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Candi Plaosan, also known as the 'Plaosan Complex', is one of the Buddhist temples located in Bugisan village, Prambanan district, Klaten Regency, Central Java, Indonesia, about a kilometer to the northwest of the renowned Hindu Prambanan Temple. Candi Plaosan covers an area of 2,000 square meters with an elevation of 148 meters above sea level. The Dengok River is located nearby, about 200 meters away. Candi Plaosan is surrounded by paddy fields along with vegetation such as banana and corn.
Plaosan temple was built in the mid 9th century by Sri Kahulunnan or Pramodhawardhani, the daughter of Samaratungga, descendent of Sailendra Dynasty, and who was married to Rakai Pikatan in the Hindu tradition. The Plaosan complex is an ensemble of two Buddhist temples, Plaosan Lor and Plaosan Kidul. The temples are separated by a road; Plaosan Lor is located in the North and Plaosan Kidul in the South. Plaosan Lor consists of two main temples and an open area known as a mandapa. Both temples have an entrance, a gate, and the guardian statue known as Dwarapala. Plaosan Lor and Plaosan Kidul are considered to originally be one complex.
The Ploasan temple complex is made up of 174 small buildings, 116 are stupas and 58 are shrines. Many of the buildings have inscriptions. Two of these inscriptions denote the temple as a gift of sanctuary by Rakai Pikatan. The dates of the inscriptions are between 825-850 AD. Although similar to the Prambanan 856 AD date, the complexes are not related. A new building technique distinguishes Prambanan from Plaosan temples. The main temples at Plaosan are made up of an upper and lower level. In the upper level, multiple statues resided. However, as the position of the windows dictate, only one statue was rested on the bottom basal level. This statue was made out of bronze depicting Bodhisattva with two stone statues attached. On the outer walls of the main temples, carvings of divinities are found with the majority being male. Smaller and less occurring carvings by the windows represent females. One traditional example is carved representation of a Khmer prince and is identified by his crown.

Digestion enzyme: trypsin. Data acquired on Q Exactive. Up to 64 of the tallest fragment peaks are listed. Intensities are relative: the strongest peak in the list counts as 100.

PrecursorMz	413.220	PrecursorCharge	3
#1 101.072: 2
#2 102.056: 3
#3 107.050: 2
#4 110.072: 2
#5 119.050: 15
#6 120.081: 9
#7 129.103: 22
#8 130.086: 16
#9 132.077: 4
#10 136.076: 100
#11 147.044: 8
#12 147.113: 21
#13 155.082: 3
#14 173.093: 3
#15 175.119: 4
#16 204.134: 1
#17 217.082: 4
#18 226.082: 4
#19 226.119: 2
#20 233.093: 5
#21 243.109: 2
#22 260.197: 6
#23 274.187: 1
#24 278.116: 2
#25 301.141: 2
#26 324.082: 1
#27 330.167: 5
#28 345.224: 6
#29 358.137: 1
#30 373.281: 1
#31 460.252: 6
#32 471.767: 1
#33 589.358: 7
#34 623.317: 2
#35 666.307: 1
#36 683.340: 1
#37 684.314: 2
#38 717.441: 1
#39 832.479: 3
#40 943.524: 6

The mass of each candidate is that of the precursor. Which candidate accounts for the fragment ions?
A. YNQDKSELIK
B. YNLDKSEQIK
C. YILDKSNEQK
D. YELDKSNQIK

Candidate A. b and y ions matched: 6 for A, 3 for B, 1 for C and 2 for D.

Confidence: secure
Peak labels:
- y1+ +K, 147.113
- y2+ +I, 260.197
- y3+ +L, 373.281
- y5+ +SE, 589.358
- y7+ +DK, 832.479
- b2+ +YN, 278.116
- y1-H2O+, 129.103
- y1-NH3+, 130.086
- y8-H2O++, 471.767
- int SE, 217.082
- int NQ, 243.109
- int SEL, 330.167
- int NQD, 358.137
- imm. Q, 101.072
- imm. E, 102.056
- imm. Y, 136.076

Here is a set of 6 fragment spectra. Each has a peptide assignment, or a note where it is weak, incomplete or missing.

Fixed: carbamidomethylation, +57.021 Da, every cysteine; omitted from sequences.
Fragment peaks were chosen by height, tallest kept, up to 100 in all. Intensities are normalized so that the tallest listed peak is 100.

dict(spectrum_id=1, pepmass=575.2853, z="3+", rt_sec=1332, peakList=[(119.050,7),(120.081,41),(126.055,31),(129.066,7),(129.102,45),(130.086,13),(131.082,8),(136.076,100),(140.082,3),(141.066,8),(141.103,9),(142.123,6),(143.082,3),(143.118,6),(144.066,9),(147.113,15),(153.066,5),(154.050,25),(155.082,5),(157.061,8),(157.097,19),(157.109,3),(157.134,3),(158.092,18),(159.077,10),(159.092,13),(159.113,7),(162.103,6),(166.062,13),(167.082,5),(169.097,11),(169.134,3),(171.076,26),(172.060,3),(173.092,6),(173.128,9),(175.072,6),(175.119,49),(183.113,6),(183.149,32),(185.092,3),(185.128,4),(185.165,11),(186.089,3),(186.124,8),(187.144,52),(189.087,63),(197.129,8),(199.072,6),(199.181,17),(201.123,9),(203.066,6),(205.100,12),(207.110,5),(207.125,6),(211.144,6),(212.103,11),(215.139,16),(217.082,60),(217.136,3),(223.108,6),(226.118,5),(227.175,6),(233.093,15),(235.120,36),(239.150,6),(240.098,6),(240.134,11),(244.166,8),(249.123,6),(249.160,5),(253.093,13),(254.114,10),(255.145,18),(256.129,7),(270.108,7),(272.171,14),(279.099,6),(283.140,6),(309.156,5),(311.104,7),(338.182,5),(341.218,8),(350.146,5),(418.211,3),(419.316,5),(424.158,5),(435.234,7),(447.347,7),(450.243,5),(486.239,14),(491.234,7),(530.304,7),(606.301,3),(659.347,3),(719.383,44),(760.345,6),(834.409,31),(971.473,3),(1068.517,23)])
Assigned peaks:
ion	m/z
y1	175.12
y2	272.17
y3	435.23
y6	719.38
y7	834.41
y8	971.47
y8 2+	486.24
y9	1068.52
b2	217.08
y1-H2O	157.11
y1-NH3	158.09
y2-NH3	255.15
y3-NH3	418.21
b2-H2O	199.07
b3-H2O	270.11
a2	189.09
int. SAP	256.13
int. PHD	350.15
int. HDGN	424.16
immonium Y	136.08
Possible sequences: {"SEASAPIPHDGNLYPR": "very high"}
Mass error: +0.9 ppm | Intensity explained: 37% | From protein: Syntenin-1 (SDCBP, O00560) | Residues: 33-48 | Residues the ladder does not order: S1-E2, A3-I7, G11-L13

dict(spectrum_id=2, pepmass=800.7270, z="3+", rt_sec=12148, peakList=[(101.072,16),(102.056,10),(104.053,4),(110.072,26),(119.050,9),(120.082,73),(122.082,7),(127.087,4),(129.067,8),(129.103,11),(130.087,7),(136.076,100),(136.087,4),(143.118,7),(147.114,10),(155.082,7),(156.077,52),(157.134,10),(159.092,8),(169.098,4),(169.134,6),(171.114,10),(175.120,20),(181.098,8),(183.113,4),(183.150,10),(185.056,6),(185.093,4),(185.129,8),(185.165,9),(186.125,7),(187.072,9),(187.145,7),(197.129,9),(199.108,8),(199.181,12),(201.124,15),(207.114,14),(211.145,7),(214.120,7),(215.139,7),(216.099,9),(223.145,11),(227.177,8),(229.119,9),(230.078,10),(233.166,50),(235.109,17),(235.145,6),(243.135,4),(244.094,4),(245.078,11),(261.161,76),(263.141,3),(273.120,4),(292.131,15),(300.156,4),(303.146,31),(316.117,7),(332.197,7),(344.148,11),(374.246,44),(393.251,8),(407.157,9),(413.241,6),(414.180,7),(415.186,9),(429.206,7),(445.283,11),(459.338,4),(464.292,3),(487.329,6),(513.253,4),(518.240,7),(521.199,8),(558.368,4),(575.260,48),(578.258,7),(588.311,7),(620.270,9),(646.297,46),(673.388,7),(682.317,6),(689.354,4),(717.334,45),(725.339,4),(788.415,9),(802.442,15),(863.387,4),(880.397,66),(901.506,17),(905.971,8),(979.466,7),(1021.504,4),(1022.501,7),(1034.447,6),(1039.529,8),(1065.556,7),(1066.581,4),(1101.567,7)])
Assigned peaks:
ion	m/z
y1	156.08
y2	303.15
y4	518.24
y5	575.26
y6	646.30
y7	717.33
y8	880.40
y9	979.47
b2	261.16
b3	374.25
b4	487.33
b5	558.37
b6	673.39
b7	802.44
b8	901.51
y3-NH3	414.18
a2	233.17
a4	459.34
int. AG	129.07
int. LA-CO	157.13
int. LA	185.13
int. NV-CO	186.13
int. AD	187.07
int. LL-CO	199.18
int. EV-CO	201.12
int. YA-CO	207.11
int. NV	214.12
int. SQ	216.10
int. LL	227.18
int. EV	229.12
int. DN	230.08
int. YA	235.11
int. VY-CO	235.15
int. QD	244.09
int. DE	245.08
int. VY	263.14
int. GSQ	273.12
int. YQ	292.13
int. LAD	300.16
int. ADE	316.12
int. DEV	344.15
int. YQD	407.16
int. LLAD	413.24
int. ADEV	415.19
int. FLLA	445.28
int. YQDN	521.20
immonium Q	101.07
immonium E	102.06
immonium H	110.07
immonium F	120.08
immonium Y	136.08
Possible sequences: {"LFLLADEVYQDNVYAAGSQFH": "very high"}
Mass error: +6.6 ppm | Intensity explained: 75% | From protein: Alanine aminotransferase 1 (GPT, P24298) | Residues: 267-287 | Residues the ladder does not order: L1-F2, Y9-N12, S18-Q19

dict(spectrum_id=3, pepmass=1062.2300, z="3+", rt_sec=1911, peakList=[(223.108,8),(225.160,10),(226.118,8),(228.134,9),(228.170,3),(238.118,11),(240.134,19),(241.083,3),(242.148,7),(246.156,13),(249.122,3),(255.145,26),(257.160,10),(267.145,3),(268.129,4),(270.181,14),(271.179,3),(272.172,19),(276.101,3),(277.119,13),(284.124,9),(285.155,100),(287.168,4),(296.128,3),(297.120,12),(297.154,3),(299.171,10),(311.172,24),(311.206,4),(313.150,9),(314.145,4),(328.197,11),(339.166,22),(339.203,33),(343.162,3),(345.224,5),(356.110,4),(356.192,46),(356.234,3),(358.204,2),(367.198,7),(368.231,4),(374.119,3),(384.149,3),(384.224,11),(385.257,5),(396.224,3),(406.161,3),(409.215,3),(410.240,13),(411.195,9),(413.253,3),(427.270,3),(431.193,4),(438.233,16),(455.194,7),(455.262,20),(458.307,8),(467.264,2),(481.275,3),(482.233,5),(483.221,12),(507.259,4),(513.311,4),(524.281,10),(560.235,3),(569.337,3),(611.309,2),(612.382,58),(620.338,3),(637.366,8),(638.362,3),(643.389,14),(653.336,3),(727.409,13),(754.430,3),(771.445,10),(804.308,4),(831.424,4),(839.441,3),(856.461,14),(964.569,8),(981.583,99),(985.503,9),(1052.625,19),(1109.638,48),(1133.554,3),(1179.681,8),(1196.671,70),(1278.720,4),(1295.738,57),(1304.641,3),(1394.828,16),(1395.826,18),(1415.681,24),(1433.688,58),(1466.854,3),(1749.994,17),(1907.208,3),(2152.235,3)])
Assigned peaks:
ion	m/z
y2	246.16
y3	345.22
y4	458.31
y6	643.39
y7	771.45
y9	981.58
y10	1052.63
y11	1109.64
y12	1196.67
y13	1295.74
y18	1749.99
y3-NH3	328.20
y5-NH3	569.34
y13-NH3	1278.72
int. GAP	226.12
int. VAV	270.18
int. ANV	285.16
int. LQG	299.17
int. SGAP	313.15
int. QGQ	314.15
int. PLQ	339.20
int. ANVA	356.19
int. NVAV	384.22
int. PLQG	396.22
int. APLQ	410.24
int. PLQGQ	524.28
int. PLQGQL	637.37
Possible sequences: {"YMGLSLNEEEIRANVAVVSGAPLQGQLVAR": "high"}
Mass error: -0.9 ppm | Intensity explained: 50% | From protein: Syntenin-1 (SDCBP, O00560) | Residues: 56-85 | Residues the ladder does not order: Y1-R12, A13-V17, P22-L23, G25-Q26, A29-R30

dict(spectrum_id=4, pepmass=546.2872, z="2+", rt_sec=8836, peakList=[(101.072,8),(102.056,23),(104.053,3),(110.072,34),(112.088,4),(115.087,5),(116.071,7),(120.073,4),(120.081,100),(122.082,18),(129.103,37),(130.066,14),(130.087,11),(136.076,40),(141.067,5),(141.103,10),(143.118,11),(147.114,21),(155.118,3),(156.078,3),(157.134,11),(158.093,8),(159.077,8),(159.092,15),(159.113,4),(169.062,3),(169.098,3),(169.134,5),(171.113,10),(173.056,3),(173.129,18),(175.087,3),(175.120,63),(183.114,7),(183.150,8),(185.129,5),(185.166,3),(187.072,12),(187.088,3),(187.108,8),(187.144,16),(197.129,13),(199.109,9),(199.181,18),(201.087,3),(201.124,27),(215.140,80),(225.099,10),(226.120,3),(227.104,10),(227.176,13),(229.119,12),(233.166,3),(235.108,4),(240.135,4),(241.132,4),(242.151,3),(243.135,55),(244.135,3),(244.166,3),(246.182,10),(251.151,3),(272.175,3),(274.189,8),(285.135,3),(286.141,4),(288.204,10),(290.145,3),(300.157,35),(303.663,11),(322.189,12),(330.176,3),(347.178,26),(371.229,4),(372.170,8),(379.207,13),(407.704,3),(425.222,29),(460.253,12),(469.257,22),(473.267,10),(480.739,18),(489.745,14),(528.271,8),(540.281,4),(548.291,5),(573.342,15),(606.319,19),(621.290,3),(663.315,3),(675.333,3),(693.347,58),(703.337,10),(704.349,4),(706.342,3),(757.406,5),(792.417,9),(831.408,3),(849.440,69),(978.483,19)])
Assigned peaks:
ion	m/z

- "Plaosan temple: Excavation halted as funds dry up". March 26, 2012.
- Dumarçay, Jacques (1978). edited and translated by Michael Smithies, "Borobudur", p. 47. Oxford University Press. ISBN 978-0-19-580379-2
- From a leaflet at the temple's gate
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